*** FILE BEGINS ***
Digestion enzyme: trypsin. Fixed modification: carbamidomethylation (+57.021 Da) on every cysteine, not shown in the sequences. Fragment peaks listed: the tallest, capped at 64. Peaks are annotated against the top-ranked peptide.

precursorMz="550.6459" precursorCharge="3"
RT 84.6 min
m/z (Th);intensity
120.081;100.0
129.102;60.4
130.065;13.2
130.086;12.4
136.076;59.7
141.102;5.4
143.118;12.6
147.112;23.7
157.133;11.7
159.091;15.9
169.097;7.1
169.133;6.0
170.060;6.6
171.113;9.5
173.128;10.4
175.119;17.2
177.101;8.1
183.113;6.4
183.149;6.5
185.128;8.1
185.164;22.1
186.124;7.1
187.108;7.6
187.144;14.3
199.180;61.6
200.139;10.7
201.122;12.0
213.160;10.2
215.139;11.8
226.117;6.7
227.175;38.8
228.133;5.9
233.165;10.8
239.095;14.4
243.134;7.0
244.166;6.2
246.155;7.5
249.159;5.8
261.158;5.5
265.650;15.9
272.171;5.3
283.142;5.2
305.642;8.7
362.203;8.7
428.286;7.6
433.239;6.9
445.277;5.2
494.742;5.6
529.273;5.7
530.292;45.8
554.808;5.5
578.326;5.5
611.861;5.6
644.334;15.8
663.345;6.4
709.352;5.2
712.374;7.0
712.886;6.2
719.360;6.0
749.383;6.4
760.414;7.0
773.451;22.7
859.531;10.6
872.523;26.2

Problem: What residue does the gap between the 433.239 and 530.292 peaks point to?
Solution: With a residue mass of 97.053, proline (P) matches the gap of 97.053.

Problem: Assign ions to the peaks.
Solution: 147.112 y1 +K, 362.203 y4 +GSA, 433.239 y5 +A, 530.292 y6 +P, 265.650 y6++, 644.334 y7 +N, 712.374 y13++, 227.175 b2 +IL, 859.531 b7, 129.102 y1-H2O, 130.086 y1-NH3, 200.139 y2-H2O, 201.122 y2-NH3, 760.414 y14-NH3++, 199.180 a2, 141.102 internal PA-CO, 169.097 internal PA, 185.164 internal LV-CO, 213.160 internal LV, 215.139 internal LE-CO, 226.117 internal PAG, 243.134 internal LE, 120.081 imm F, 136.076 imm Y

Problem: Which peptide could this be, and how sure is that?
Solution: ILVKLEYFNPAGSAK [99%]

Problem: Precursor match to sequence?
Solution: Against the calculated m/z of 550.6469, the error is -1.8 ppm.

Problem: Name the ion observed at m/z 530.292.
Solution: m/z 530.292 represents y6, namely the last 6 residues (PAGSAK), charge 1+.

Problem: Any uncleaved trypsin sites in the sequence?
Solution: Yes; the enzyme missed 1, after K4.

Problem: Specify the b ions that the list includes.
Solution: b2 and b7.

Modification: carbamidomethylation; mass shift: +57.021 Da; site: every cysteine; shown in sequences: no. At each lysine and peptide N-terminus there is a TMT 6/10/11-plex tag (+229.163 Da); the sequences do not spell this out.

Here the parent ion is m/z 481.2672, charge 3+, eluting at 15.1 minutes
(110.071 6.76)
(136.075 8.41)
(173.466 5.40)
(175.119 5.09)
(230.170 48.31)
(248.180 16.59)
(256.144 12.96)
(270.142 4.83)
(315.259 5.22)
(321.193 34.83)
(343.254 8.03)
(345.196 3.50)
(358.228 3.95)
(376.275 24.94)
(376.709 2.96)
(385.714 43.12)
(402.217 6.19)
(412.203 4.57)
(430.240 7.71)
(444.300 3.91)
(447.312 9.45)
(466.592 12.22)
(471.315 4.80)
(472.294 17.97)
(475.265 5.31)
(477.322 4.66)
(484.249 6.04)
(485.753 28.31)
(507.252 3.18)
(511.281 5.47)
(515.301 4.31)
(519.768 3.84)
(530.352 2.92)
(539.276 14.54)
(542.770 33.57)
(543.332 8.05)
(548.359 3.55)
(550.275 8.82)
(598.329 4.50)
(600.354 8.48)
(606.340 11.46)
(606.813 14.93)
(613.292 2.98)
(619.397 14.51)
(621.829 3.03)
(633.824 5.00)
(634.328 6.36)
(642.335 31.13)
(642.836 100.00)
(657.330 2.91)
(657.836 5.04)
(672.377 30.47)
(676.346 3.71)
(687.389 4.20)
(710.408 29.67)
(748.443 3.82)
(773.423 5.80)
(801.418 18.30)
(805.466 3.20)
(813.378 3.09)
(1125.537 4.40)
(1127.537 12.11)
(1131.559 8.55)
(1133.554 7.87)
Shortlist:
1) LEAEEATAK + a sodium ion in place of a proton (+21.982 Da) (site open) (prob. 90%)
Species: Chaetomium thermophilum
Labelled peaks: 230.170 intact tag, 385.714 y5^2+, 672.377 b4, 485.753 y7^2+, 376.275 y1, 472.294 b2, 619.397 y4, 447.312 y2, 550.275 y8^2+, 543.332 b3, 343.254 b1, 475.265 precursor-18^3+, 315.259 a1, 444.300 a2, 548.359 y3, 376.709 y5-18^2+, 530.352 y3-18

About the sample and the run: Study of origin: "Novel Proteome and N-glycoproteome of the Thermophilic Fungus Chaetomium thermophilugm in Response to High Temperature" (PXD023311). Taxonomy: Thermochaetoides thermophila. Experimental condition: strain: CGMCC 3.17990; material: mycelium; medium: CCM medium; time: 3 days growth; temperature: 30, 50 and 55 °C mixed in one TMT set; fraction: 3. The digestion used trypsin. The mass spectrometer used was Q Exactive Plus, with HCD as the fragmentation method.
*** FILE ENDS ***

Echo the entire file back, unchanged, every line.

Digestion enzyme: trypsin. Fixed modification: carbamidomethylation (+57.021 Da) on every cysteine, not shown in the sequences. Fragment peaks listed: the tallest, capped at 64. Peaks are annotated against the top-ranked peptide.

precursorMz="550.6459" precursorCharge="3"
RT 84.6 min
m/z (Th);intensity
120.081;100.0
129.102;60.4
130.065;13.2
130.086;12.4
136.076;59.7
141.102;5.4
143.118;12.6
147.112;23.7
157.133;11.7
159.091;15.9
169.097;7.1
169.133;6.0
170.060;6.6
171.113;9.5
173.128;10.4
175.119;17.2
177.101;8.1
183.113;6.4
183.149;6.5
185.128;8.1
185.164;22.1
186.124;7.1
187.108;7.6
187.144;14.3
199.180;61.6
200.139;10.7
201.122;12.0
213.160;10.2
215.139;11.8
226.117;6.7
227.175;38.8
228.133;5.9
233.165;10.8
239.095;14.4
243.134;7.0
244.166;6.2
246.155;7.5
249.159;5.8
261.158;5.5
265.650;15.9
272.171;5.3
283.142;5.2
305.642;8.7
362.203;8.7
428.286;7.6
433.239;6.9
445.277;5.2
494.742;5.6
529.273;5.7
530.292;45.8
554.808;5.5
578.326;5.5
611.861;5.6
644.334;15.8
663.345;6.4
709.352;5.2
712.374;7.0
712.886;6.2
719.360;6.0
749.383;6.4
760.414;7.0
773.451;22.7
859.531;10.6
872.523;26.2

Problem: What residue does the gap between the 433.239 and 530.292 peaks point to?
Solution: With a residue mass of 97.053, proline (P) matches the gap of 97.053.

Problem: Assign ions to the peaks.
Solution: 147.112 y1 +K, 362.203 y4 +GSA, 433.239 y5 +A, 530.292 y6 +P, 265.650 y6++, 644.334 y7 +N, 712.374 y13++, 227.175 b2 +IL, 859.531 b7, 129.102 y1-H2O, 130.086 y1-NH3, 200.139 y2-H2O, 201.122 y2-NH3, 760.414 y14-NH3++, 199.180 a2, 141.102 internal PA-CO, 169.097 internal PA, 185.164 internal LV-CO, 213.160 internal LV, 215.139 internal LE-CO, 226.117 internal PAG, 243.134 internal LE, 120.081 imm F, 136.076 imm Y

Problem: Which peptide could this be, and how sure is that?
Solution: ILVKLEYFNPAGSAK [99%]

Problem: Precursor match to sequence?
Solution: Against the calculated m/z of 550.6469, the error is -1.8 ppm.

Problem: Name the ion observed at m/z 530.292.
Solution: m/z 530.292 represents y6, namely the last 6 residues (PAGSAK), charge 1+.

Problem: Any uncleaved trypsin sites in the sequence?
Solution: Yes; the enzyme missed 1, after K4.

Problem: Specify the b ions that the list includes.
Solution: b2 and b7.

Modification: carbamidomethylation; mass shift: +57.021 Da; site: every cysteine; shown in sequences: no. At each lysine and peptide N-terminus there is a TMT 6/10/11-plex tag (+229.163 Da); the sequences do not spell this out.

Here the parent ion is m/z 481.2672, charge 3+, eluting at 15.1 minutes
(110.071 6.76)
(136.075 8.41)
(173.466 5.40)
(175.119 5.09)
(230.170 48.31)
(248.180 16.59)
(256.144 12.96)
(270.142 4.83)
(315.259 5.22)
(321.193 34.83)
(343.254 8.03)
(345.196 3.50)
(358.228 3.95)
(376.275 24.94)
(376.709 2.96)
(385.714 43.12)
(402.217 6.19)
(412.203 4.57)
(430.240 7.71)
(444.300 3.91)
(447.312 9.45)
(466.592 12.22)
(471.315 4.80)
(472.294 17.97)
(475.265 5.31)
(477.322 4.66)
(484.249 6.04)
(485.753 28.31)
(507.252 3.18)
(511.281 5.47)
(515.301 4.31)
(519.768 3.84)
(530.352 2.92)
(539.276 14.54)
(542.770 33.57)
(543.332 8.05)
(548.359 3.55)
(550.275 8.82)
(598.329 4.50)
(600.354 8.48)
(606.340 11.46)
(606.813 14.93)
(613.292 2.98)
(619.397 14.51)
(621.829 3.03)
(633.824 5.00)
(634.328 6.36)
(642.335 31.13)
(642.836 100.00)
(657.330 2.91)
(657.836 5.04)
(672.377 30.47)
(676.346 3.71)
(687.389 4.20)
(710.408 29.67)
(748.443 3.82)
(773.423 5.80)
(801.418 18.30)
(805.466 3.20)
(813.378 3.09)
(1125.537 4.40)
(1127.537 12.11)
(1131.559 8.55)
(1133.554 7.87)
Shortlist:
1) LEAEEATAK + a sodium ion in place of a proton (+21.982 Da) (site open) (prob. 90%)
Species: Chaetomium thermophilum
Labelled peaks: 230.170 intact tag, 385.714 y5^2+, 672.377 b4, 485.753 y7^2+, 376.275 y1, 472.294 b2, 619.397 y4, 447.312 y2, 550.275 y8^2+, 543.332 b3, 343.254 b1, 475.265 precursor-18^3+, 315.259 a1, 444.300 a2, 548.359 y3, 376.709 y5-18^2+, 530.352 y3-18

About the sample and the run: Study of origin: "Novel Proteome and N-glycoproteome of the Thermophilic Fungus Chaetomium thermophilugm in Response to High Temperature" (PXD023311). Taxonomy: Thermochaetoides thermophila. Experimental condition: strain: CGMCC 3.17990; material: mycelium; medium: CCM medium; time: 3 days growth; temperature: 30, 50 and 55 °C mixed in one TMT set; fraction: 3. The digestion used trypsin. The mass spectrometer used was Q Exactive Plus, with HCD as the fragmentation method.